Paul Krugman explains how Alan Greenspan and top Bush administration officials' rigid commitment to free market ideology contributed to the housing bubble and emerging recession.
In Friday's New York Times he writes:
...U.S. financial markets, it turns out, were characterized less by sophistication than by sophistry, which my dictionary defines as “a deliberately invalid argument displaying ingenuity in reasoning in the hope of deceiving someone.” E.g., “Repackaging dubious loans into collateralized debt obligations creates a lot of perfectly safe, AAA assets that will never go bad.”
In other words, the United States was not, in fact, uniquely well-suited to make use of the world’s surplus funds. It was, instead, a place where large sums could be and were invested very badly. Directly or indirectly, capital flowing into America from global investors ended up financing a housing-and-credit bubble that has now burst, with painful consequences.
... the next year or two could be quite unpleasant.
What should have been done differently? Some critics say that the Fed helped inflate the housing bubble with low interest rates. But those rates were low for a good reason: although the last recession officially ended in November 2001, it was another two years before the U.S. economy began delivering convincing job growth, and the Fed was rightly concerned about the possibility of Japanese-style prolonged economic stagnation.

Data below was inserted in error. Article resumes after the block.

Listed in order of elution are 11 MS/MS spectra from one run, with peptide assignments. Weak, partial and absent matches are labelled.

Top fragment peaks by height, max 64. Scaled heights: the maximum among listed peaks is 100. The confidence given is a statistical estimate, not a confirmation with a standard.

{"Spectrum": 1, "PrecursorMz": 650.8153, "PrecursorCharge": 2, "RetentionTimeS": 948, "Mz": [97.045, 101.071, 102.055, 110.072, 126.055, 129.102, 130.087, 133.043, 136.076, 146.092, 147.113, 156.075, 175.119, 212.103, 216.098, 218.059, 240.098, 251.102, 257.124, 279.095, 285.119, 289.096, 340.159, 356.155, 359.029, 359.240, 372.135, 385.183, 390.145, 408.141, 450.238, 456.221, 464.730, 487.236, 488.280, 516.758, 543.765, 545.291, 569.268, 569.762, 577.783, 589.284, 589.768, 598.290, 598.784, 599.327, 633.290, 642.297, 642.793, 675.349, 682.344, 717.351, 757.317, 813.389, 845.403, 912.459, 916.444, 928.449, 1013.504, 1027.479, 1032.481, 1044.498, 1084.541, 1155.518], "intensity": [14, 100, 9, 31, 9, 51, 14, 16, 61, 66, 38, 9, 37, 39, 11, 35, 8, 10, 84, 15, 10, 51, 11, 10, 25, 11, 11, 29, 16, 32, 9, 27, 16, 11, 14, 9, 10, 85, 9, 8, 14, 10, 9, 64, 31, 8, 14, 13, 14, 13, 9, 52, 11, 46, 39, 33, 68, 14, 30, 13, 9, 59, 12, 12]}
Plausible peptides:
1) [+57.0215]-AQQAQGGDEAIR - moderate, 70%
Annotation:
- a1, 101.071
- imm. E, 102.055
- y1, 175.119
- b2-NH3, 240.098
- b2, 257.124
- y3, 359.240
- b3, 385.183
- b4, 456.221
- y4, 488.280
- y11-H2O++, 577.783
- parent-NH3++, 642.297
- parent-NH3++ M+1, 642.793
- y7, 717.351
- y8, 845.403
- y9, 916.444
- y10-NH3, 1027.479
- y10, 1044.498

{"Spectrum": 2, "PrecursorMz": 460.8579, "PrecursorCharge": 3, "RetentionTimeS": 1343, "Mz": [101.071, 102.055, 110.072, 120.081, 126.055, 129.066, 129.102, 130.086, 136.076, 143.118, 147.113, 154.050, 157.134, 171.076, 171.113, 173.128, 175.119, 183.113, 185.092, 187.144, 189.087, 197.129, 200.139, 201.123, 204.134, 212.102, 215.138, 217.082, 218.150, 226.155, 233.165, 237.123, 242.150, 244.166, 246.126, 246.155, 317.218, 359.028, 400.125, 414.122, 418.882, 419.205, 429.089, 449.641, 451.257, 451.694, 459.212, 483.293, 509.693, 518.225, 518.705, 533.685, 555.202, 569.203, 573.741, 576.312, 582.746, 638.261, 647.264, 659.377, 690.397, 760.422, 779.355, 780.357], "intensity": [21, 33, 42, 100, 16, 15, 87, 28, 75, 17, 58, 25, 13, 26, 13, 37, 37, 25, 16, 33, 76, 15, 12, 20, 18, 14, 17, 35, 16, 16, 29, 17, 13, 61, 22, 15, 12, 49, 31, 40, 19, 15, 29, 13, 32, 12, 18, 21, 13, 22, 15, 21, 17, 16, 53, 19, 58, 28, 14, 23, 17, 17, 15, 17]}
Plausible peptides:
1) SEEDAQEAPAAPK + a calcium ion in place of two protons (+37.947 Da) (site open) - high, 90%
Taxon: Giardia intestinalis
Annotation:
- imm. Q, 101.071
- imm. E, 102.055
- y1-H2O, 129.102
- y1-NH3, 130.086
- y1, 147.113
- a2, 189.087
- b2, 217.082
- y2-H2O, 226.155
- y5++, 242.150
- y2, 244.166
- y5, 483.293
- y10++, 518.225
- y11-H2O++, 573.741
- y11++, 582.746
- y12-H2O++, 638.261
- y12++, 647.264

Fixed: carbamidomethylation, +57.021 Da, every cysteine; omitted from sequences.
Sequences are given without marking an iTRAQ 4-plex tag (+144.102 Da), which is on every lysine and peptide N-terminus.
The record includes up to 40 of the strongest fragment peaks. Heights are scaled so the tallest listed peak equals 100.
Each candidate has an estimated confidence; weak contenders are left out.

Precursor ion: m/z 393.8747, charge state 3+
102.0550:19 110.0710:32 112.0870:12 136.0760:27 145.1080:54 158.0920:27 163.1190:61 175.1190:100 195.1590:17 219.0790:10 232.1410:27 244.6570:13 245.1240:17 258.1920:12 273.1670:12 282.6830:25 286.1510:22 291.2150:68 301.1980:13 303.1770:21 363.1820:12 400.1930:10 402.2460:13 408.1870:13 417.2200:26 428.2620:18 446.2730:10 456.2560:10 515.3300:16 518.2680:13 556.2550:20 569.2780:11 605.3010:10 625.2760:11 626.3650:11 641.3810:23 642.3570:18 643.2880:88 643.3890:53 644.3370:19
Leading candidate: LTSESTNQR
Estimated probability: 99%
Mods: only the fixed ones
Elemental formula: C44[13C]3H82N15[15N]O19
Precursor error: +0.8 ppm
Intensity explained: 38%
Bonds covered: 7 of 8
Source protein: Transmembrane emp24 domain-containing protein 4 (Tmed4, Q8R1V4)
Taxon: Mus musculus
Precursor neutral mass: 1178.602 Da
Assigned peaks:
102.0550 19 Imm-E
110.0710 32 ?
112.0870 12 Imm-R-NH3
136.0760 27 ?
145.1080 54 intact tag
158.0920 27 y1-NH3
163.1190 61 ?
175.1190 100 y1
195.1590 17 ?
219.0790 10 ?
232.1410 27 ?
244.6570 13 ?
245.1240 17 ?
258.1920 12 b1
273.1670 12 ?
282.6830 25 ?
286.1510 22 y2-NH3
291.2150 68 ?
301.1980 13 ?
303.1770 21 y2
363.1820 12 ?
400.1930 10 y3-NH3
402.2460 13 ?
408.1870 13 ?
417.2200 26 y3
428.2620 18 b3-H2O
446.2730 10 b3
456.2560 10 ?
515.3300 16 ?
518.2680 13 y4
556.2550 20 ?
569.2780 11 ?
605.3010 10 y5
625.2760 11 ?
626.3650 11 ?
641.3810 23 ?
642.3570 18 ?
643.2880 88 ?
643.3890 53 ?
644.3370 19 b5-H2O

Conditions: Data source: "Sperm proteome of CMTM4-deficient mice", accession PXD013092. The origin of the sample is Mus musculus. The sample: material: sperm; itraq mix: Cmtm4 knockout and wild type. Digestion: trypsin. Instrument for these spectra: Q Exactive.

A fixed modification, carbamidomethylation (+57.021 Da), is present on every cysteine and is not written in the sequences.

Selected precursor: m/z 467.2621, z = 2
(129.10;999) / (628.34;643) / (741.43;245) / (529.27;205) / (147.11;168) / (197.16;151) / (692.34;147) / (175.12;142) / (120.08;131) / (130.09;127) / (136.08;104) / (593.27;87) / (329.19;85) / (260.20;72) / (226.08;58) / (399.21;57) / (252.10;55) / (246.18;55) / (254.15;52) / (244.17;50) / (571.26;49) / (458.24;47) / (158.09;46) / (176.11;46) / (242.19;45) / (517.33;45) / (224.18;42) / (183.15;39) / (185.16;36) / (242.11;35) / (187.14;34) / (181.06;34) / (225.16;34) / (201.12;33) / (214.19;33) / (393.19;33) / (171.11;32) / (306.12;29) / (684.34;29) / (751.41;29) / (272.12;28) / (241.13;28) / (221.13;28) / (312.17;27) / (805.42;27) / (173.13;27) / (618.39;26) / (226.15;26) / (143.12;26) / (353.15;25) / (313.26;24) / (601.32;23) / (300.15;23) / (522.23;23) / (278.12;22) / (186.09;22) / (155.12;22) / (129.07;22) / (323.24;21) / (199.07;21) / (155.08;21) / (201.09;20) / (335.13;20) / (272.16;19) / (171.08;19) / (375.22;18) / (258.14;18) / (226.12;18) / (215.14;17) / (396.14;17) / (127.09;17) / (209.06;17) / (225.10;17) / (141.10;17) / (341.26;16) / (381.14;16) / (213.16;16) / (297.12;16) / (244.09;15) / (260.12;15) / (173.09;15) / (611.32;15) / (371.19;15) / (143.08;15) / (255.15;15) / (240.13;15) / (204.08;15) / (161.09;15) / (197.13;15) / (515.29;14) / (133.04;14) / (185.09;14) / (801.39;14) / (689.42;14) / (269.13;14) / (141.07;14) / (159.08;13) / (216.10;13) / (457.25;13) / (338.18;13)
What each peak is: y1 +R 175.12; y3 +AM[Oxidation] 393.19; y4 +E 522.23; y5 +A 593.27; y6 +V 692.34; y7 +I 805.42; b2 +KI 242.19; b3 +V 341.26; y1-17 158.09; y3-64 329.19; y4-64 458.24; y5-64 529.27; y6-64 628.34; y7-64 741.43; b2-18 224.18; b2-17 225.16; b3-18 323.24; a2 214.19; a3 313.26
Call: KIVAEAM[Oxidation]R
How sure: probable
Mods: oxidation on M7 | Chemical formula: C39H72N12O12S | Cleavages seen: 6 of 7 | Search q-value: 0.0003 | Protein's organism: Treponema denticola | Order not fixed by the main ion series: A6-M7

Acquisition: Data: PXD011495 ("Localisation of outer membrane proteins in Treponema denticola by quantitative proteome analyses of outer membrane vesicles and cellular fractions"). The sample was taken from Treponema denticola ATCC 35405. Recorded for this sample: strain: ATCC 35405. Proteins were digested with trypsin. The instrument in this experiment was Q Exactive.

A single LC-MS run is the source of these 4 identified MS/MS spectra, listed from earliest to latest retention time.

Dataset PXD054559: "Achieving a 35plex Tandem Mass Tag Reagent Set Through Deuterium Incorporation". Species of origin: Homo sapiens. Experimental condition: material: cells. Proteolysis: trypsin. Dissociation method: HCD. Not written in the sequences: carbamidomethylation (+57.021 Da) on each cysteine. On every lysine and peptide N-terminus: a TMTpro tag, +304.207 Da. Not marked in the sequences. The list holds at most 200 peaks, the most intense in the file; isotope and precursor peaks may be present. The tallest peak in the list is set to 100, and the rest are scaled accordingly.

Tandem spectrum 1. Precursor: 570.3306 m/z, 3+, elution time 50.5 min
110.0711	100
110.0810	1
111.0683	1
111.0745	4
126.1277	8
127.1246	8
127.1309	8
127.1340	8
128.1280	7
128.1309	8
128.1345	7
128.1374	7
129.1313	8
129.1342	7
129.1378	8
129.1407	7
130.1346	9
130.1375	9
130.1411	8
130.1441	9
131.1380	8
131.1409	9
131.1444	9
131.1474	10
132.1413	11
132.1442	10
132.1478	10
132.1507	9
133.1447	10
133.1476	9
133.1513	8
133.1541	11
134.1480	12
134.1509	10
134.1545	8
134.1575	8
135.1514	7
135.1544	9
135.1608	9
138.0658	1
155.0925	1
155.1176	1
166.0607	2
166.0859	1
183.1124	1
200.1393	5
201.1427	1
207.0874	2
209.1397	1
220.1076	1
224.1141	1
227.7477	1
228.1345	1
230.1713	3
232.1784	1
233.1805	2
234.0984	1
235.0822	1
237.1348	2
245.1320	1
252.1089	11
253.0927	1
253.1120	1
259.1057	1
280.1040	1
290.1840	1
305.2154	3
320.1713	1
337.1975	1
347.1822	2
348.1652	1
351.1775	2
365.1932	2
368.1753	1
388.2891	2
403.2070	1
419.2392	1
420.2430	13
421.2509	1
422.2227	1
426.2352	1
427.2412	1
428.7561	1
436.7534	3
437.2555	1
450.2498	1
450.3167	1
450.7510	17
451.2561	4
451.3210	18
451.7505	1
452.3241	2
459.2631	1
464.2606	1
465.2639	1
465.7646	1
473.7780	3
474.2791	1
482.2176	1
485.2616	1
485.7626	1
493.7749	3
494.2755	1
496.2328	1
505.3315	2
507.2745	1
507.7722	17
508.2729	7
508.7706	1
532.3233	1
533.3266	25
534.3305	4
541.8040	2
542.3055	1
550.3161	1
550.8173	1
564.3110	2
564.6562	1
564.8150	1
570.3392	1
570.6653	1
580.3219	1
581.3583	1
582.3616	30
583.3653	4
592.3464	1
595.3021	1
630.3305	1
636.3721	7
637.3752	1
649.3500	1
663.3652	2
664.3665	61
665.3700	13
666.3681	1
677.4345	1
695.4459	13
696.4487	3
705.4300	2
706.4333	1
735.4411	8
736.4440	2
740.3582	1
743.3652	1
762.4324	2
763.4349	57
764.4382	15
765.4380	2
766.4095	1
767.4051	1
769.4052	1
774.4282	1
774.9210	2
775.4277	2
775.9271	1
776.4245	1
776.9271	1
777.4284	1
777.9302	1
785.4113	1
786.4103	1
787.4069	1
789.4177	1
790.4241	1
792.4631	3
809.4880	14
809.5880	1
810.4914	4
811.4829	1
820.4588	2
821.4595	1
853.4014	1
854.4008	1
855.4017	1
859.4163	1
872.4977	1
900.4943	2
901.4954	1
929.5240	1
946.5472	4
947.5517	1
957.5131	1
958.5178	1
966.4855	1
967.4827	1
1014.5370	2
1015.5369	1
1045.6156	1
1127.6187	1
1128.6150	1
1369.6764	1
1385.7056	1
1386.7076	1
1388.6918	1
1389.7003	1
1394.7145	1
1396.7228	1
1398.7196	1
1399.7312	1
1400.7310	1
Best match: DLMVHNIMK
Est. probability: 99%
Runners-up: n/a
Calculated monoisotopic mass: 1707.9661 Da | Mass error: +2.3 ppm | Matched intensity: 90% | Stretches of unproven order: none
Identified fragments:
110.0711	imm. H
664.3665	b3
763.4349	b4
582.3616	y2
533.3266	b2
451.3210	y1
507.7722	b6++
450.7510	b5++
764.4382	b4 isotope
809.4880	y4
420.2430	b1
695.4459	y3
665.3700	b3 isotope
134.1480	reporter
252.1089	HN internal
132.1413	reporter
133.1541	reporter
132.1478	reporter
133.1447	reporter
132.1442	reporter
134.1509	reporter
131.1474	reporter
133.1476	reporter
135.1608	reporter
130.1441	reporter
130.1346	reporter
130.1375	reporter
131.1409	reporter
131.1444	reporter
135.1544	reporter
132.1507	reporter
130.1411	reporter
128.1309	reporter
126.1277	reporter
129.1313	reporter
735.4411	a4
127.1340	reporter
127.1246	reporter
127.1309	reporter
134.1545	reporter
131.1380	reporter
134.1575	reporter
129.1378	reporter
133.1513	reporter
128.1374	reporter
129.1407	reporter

The real sin, both of the Fed and of the Bush administration, was the failure to exercise adult supervision over markets running wild.
It wasn’t just Alan Greenspan’s unwillingness to admit that there was anything more than a bit of “froth” in housing markets, or his refusal to do anything about subprime abuses. The fact is that as America’s financial system has grown ever more complex, it has also outgrown the framework of banking regulations that used to protect us — yet instead of an attempt to update that framework, all we got were paeans to the wonders of free markets.
...let’s hope that when the dust settles a bit, Mr. Bernanke takes the lead in talking about what needs to be done to fix a financial system gone very, very wrong.